Why Did We Wake Up Sad on Wednesday Morning?
It’s been almost two weeks now, so it’s time to move on. We had the presidential election on Tuesday, November 8th and I this date will cut a deep mark on America’s body and psyche. What happened? Donald Trump won – and to say that many people didn’t expect it at all would be an understatement. Most people here in NYC, were just devastated.
I watched the results with my friends. We gathered together, had pizza and booze (a lot of booze), we started off cheerful and excited and the more we watched, the more our spirits, like the spirits of the majority of New Yorkers, were plummeting. At some point, it felt very much like watching a funeral. Even though that night turned into be the saddest party I’ve ever attended, I was really grateful that I experienced it with my friends and not by myself. We really did feel “stronger together” that night.
I left my friend’s apartment around midnight, still not knowing the results for sure, but with the strong fear inside that it could really happen. I usually don’t have to get up early in the morning, but I had to on Wednesday. I woke up at 7 AM and immediately reached out for my phone. And that was it. I didn’t even want to get up. I know I’ve been living here for only 3 years and I’m Polish, not American, but that morning I felt like someone close to me just died.
In order to understand my reaction, you have to comprehend why me, or other people who chose this country, felt like they didn’t want to get up the next morning. And it’s not, as you can think because Hillary lost. It’s because Donald Trump won. We came to this country, not in search for dollars; we were inspired by America and we believed that this country is all about freedom. That it is accepting, it loves diversity and it promises you to respect you and your values, no matter who you are. This is why we fell in love with this country in the first place. And this man – now president-elect – just simply is the opposite of what we cherish so much about this place. The American flag for us, immigrants, serves as a powerful symbol of tolerance. And since I’ve lived here around 5 years in total, I know that America is not as tolerant as people usually assume – but it’s still much better than what I’ve experienced in many other countries, including the one I was born in.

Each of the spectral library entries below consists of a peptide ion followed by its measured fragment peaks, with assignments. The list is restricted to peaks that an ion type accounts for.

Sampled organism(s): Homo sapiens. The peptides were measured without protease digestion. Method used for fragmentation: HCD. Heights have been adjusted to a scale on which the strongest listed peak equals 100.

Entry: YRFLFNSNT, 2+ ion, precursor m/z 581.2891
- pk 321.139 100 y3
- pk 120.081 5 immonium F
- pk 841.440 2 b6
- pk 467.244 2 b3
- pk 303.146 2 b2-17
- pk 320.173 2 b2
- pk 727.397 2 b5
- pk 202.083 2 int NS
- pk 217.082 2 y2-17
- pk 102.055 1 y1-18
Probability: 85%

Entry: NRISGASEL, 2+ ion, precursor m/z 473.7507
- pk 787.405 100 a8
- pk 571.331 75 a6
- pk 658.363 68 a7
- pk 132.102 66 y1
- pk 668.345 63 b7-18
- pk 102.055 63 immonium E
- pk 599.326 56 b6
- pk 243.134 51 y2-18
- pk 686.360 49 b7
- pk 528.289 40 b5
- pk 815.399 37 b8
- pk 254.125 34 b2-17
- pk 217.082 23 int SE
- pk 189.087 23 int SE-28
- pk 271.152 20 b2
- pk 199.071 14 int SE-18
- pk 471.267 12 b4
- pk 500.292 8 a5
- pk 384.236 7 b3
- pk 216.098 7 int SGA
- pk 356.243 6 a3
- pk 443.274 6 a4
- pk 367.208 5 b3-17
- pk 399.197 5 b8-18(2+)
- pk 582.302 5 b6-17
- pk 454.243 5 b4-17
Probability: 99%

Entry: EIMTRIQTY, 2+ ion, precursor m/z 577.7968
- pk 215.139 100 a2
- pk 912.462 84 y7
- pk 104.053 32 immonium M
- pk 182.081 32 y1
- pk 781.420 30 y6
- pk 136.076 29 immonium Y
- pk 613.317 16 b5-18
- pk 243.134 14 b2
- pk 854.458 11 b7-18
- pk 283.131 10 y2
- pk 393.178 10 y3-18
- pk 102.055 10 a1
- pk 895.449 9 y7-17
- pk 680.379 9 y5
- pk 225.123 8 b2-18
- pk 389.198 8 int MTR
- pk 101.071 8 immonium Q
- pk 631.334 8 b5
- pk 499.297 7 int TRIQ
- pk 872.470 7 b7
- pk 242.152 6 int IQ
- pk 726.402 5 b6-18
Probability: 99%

That’s why we were sincerely grieving on Wednesday. My 8 AM subway ride, in a train filled with people, felt like time spent inside a tomb. People were numb. No one was talking, the silence was killing us. It was raining that day in NYC, so even weather seemed to align with our state of mind. We didn’t even want to talk to each other. Hadn’t we have to work, most of us would have stayed at home that day, I’m not exaggerating. NY was steeped in sadness that day. At the end of it, after we finally understood what just happened, we decided that we let ourselves grieve that day, but tomorrow is a new day and we’ll wake up fighting. We will be fighting for ourselves: for who we are, for our dreams, for our community, and for tolerance. Electing Donald Trump brought fear, but it also brought this sense of togetherness – that we have to stick together and not let anyone tell us who we are and where we belong.
My friends are ashamed that Trump is their president; they said that they’re embarrassed enough when George W. Bush was in office. But I strongly believe that we can survive this storm too – and hopefully, America, once it becomes Trump-less, will be great again.
It’s been over a week now. There is still this sadness hanging in the air, people have been protesting the whole week, every day there is at least one group protesting in the city, there are “Not my president” fliers all over the city, but we’re slowly getting out of the shock and are trying to move on. What can you do? You just have to continue to dream big. This is your responsibility right now.